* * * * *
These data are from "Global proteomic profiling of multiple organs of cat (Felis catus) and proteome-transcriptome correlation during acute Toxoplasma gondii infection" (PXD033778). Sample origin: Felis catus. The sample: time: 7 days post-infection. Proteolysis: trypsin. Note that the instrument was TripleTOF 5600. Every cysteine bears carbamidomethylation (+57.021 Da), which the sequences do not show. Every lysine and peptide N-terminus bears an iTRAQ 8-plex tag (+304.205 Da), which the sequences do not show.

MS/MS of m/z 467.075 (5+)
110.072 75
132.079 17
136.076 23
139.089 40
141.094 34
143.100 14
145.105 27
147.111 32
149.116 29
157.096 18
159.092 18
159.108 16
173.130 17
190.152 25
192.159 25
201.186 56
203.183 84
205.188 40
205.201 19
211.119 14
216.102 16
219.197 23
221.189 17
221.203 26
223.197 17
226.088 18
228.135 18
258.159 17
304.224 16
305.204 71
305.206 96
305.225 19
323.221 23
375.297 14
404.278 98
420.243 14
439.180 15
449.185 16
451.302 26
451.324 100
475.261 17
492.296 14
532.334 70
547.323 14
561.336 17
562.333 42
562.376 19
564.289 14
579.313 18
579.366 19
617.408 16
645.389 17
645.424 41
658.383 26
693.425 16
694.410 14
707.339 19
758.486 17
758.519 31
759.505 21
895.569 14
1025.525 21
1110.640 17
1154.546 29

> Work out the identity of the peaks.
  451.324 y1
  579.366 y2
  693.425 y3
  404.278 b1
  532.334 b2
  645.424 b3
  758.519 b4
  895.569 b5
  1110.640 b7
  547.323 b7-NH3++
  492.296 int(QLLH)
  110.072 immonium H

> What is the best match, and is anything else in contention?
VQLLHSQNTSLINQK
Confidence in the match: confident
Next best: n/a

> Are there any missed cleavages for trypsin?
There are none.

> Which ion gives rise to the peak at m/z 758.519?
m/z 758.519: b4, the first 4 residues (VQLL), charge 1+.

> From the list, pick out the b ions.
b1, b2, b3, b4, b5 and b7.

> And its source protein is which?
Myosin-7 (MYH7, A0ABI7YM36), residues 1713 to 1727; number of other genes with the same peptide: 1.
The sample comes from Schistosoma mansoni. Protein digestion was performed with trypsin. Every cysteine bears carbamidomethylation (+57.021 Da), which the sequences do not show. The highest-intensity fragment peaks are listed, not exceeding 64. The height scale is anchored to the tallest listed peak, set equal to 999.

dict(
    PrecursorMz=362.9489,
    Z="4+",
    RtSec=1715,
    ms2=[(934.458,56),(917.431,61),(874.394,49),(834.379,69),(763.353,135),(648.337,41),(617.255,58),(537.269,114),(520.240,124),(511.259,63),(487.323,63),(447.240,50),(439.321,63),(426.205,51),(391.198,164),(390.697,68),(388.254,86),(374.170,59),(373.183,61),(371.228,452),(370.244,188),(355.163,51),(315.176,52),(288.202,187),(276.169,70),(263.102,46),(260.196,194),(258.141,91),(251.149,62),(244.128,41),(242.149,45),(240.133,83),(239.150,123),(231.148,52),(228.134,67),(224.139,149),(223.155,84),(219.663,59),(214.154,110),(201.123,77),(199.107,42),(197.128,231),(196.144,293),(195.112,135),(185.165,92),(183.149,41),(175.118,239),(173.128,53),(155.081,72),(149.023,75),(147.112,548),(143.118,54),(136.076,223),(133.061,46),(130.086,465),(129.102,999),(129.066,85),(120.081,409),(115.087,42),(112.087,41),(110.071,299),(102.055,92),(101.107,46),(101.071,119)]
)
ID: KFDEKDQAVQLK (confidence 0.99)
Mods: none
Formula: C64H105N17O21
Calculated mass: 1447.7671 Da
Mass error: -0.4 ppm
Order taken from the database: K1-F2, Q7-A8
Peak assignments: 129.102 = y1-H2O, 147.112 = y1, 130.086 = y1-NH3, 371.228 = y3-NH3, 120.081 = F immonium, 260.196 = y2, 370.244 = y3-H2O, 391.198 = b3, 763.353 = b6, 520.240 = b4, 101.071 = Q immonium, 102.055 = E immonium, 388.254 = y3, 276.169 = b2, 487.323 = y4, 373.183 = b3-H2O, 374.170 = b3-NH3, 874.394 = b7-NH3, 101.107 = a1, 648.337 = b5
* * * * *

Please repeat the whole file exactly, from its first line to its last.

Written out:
These data are from "Global proteomic profiling of multiple organs of cat (Felis catus) and proteome-transcriptome correlation during acute Toxoplasma gondii infection" (PXD033778). Sample origin: Felis catus. The sample: time: 7 days post-infection. Proteolysis: trypsin. Note that the instrument was TripleTOF 5600. Every cysteine bears carbamidomethylation (+57.021 Da), which the sequences do not show. Every lysine and peptide N-terminus bears an iTRAQ 8-plex tag (+304.205 Da), which the sequences do not show.

MS/MS of m/z 467.075 (5+)
110.072 75
132.079 17
136.076 23
139.089 40
141.094 34
143.100 14
145.105 27
147.111 32
149.116 29
157.096 18
159.092 18
159.108 16
173.130 17
190.152 25
192.159 25
201.186 56
203.183 84
205.188 40
205.201 19
211.119 14
216.102 16
219.197 23
221.189 17
221.203 26
223.197 17
226.088 18
228.135 18
258.159 17
304.224 16
305.204 71
305.206 96
305.225 19
323.221 23
375.297 14
404.278 98
420.243 14
439.180 15
449.185 16
451.302 26
451.324 100
475.261 17
492.296 14
532.334 70
547.323 14
561.336 17
562.333 42
562.376 19
564.289 14
579.313 18
579.366 19
617.408 16
645.389 17
645.424 41
658.383 26
693.425 16
694.410 14
707.339 19
758.486 17
758.519 31
759.505 21
895.569 14
1025.525 21
1110.640 17
1154.546 29

> Work out the identity of the peaks.
  451.324 y1
  579.366 y2
  693.425 y3
  404.278 b1
  532.334 b2
  645.424 b3
  758.519 b4
  895.569 b5
  1110.640 b7
  547.323 b7-NH3++
  492.296 int(QLLH)
  110.072 immonium H

> What is the best match, and is anything else in contention?
VQLLHSQNTSLINQK
Confidence in the match: confident
Next best: n/a

> Are there any missed cleavages for trypsin?
There are none.

> Which ion gives rise to the peak at m/z 758.519?
m/z 758.519: b4, the first 4 residues (VQLL), charge 1+.

> From the list, pick out the b ions.
b1, b2, b3, b4, b5 and b7.

> And its source protein is which?
Myosin-7 (MYH7, A0ABI7YM36), residues 1713 to 1727; number of other genes with the same peptide: 1.
The sample comes from Schistosoma mansoni. Protein digestion was performed with trypsin. Every cysteine bears carbamidomethylation (+57.021 Da), which the sequences do not show. The highest-intensity fragment peaks are listed, not exceeding 64. The height scale is anchored to the tallest listed peak, set equal to 999.

dict(
    PrecursorMz=362.9489,
    Z="4+",
    RtSec=1715,
    ms2=[(934.458,56),(917.431,61),(874.394,49),(834.379,69),(763.353,135),(648.337,41),(617.255,58),(537.269,114),(520.240,124),(511.259,63),(487.323,63),(447.240,50),(439.321,63),(426.205,51),(391.198,164),(390.697,68),(388.254,86),(374.170,59),(373.183,61),(371.228,452),(370.244,188),(355.163,51),(315.176,52),(288.202,187),(276.169,70),(263.102,46),(260.196,194),(258.141,91),(251.149,62),(244.128,41),(242.149,45),(240.133,83),(239.150,123),(231.148,52),(228.134,67),(224.139,149),(223.155,84),(219.663,59),(214.154,110),(201.123,77),(199.107,42),(197.128,231),(196.144,293),(195.112,135),(185.165,92),(183.149,41),(175.118,239),(173.128,53),(155.081,72),(149.023,75),(147.112,548),(143.118,54),(136.076,223),(133.061,46),(130.086,465),(129.102,999),(129.066,85),(120.081,409),(115.087,42),(112.087,41),(110.071,299),(102.055,92),(101.107,46),(101.071,119)]
)
ID: KFDEKDQAVQLK (confidence 0.99)
Mods: none
Formula: C64H105N17O21
Calculated mass: 1447.7671 Da
Mass error: -0.4 ppm
Order taken from the database: K1-F2, Q7-A8
Peak assignments: 129.102 = y1-H2O, 147.112 = y1, 130.086 = y1-NH3, 371.228 = y3-NH3, 120.081 = F immonium, 260.196 = y2, 370.244 = y3-H2O, 391.198 = b3, 763.353 = b6, 520.240 = b4, 101.071 = Q immonium, 102.055 = E immonium, 388.254 = y3, 276.169 = b2, 487.323 = y4, 373.183 = b3-H2O, 374.170 = b3-NH3, 874.394 = b7-NH3, 101.107 = a1, 648.337 = b5